That was then. Religiosity has yet to rear its ugly head. Today, as the Malays become more Muslim, they become less Malay, discarding even the best values their race have to offer. I call it the Arabisation of the Malay race.
How things have changed from the era depicted by the novel. We are a troubled nation now. Our people are drifting apart. Notions like muhibbah (harmony) and perpaduan (unity) are taken for granted. Even multiculturalism, the very foundation of our existence and the bedrock of the characters in this novel, is frowned upon. 

 It is within such a construct that Asher has created her characters – men and women who had lived during the period, when innocence was not yet lost, humility the rule of the day and decorum was observed to the letter. Asher’s keen attention to history’s bitter hold on the present is remarkable. She knows what history means. She uses history as backdrop, skilfully weaving it into a tapestry of happenings, big and small. The tapestry provides the setting for her novel’s love story, which is both complex and riveting.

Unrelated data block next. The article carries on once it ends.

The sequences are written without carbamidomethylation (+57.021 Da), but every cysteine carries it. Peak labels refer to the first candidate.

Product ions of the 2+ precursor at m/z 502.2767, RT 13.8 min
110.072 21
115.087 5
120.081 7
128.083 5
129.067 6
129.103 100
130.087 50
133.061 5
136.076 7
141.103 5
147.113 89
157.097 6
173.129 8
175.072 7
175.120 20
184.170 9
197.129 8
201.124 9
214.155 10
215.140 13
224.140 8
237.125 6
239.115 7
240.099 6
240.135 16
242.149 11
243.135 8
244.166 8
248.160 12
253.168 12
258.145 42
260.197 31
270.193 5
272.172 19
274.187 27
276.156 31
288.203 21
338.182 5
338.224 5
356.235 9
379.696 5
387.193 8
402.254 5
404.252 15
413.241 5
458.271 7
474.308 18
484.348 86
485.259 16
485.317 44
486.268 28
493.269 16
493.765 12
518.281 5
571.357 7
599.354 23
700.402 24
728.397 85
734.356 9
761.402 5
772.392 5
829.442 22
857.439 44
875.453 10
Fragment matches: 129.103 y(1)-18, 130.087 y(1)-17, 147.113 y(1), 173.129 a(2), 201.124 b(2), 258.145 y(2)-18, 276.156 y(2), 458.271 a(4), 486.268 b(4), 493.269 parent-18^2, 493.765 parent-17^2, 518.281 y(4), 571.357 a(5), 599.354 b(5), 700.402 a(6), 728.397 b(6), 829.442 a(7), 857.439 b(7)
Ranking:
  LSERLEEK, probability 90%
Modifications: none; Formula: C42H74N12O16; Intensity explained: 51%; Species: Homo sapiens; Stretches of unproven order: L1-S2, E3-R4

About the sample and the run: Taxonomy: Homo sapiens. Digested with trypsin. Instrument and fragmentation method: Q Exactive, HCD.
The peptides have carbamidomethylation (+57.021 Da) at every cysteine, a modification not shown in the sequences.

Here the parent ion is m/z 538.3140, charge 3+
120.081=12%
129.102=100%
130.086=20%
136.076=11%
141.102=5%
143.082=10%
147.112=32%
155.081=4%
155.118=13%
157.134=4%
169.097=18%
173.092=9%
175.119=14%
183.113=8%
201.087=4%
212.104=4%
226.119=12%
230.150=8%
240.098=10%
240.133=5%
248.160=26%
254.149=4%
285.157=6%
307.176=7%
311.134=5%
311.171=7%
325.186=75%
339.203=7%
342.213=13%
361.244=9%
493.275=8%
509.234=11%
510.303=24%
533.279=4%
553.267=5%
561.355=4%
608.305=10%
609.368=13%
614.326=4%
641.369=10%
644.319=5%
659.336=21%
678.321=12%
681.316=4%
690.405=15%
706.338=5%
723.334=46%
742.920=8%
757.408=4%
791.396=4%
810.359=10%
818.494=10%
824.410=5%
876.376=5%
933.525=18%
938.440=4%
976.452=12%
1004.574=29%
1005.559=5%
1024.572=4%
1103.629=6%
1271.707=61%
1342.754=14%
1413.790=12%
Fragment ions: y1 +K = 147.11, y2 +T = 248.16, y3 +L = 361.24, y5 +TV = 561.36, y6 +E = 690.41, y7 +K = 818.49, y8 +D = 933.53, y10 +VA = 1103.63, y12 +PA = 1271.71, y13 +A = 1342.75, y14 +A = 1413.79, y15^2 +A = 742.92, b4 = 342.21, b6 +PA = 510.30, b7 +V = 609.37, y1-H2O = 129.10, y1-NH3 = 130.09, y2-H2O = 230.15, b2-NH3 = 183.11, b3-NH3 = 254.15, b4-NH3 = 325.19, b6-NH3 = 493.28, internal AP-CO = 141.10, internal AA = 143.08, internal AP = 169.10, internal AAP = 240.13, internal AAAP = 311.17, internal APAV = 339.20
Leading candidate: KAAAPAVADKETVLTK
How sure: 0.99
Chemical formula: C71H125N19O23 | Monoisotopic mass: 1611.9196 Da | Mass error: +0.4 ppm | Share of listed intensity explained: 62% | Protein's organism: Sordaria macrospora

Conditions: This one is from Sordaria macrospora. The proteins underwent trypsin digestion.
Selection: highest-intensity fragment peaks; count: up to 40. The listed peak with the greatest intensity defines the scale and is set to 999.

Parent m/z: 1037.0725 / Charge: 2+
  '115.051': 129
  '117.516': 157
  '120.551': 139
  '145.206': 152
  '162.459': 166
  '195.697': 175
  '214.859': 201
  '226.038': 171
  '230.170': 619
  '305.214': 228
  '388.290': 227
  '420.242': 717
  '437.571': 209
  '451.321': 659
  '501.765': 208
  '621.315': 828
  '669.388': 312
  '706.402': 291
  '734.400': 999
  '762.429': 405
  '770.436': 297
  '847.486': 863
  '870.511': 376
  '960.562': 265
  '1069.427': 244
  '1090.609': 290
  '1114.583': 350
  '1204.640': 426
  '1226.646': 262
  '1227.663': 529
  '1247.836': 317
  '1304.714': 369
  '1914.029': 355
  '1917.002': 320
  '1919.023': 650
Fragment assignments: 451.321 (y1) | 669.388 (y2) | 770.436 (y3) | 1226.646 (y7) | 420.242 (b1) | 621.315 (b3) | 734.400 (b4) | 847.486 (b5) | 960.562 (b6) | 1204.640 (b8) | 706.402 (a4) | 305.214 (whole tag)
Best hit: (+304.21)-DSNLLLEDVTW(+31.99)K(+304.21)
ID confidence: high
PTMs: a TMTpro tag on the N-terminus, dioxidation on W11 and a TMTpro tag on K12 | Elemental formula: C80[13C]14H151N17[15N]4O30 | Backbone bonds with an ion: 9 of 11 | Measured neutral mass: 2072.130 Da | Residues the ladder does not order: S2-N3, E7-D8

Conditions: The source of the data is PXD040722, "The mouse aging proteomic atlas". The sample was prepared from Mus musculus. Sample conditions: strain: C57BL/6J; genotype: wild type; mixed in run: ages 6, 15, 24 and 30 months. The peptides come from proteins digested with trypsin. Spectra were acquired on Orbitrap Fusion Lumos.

More so because it involves the various races in pre-Independence Malaya. And what a love story it is, replete with suspense and intrigue, with a minefield full of clear and present dangers and, more importantly, a forbidden one. I shall not divulge details of the story line for it will not do justice to the author and the readers for now. Suffice to say, the love story itself is worth a movie.

But I am drawn to the discourse in The Inverted Banyan Tree, particularly one pertaining to the concept of “cultural appropriation” that is taking a new dimension, especially in the West. There is a lot of debate about cultural appropriation during a time when racism is taking centre stage in the American psyche. The concept in itself is interesting – “the adoption or use of the elements of one culture by members of another culture.” In fact, such adoption (there are others who are labelling it as plundering) is not new.

While there are some who look at cultural appropriation or misappropriation with a negative connotation, I would like to take it positively. After all, culture is dynamic. Culture evolves. Trans-cultural diffusion is an integral part of cultural transformation. Therefore, cultural appropriation should be viewed as inevitable and contributes to diversity and free expression.